Victorian Sensationalism in Post-Civil War America: The American Reception of Sensational British Women Authors, 1865-1899

2014-09-07T10:45:37Z (GMT) by Stephanie Kay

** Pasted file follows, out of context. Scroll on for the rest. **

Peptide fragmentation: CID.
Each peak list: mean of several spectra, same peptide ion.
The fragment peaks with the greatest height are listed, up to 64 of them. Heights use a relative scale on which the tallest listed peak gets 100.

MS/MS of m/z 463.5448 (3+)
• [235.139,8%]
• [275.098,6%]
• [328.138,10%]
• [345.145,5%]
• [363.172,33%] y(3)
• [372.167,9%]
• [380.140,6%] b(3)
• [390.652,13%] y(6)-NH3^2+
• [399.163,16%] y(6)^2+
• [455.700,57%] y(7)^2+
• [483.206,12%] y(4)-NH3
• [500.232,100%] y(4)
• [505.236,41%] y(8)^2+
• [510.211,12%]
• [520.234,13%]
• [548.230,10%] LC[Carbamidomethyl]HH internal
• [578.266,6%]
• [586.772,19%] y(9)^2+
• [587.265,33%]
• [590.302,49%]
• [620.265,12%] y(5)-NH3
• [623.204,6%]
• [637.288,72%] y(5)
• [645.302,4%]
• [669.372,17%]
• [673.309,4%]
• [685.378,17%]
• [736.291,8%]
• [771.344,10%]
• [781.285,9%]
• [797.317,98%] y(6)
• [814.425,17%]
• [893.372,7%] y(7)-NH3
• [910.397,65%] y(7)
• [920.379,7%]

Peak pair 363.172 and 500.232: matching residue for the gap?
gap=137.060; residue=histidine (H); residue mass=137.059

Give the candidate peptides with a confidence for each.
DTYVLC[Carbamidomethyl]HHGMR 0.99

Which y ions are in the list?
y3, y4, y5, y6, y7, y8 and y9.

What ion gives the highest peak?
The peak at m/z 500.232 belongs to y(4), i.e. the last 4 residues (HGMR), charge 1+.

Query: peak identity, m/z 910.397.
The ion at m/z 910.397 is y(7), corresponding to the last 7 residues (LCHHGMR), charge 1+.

<p>This thesis presents research on the topic of the American reception of sensational fiction by British women writers after the Civil War. The first chapter provides a background of postbellum American society and literature, showing that elite postbellum authors were critical of American culture, demonstrating an appreciation for British culture instead. In addition, the first chapter explores how piracy played a role in American publishing and was a point of contention between prominent periodicals, the leaders of American high culture. The second chapter discusses the popularity of sensational fiction in American society as well as the position of female authors in American literary culture. It is argued that sensationalism and realism were portrayed as gendered opposites, leading to the exclusion of American women authors from high literature. In the third chapter, the rise and fall of sensational British women writers in the United States is analyzed. They are shown to have been successful in postbellum American society, notwithstanding the censorship of their work by elite American institutions. However, with the introduction of the Copyright Act of 1891, they lost their position in American culture.</p>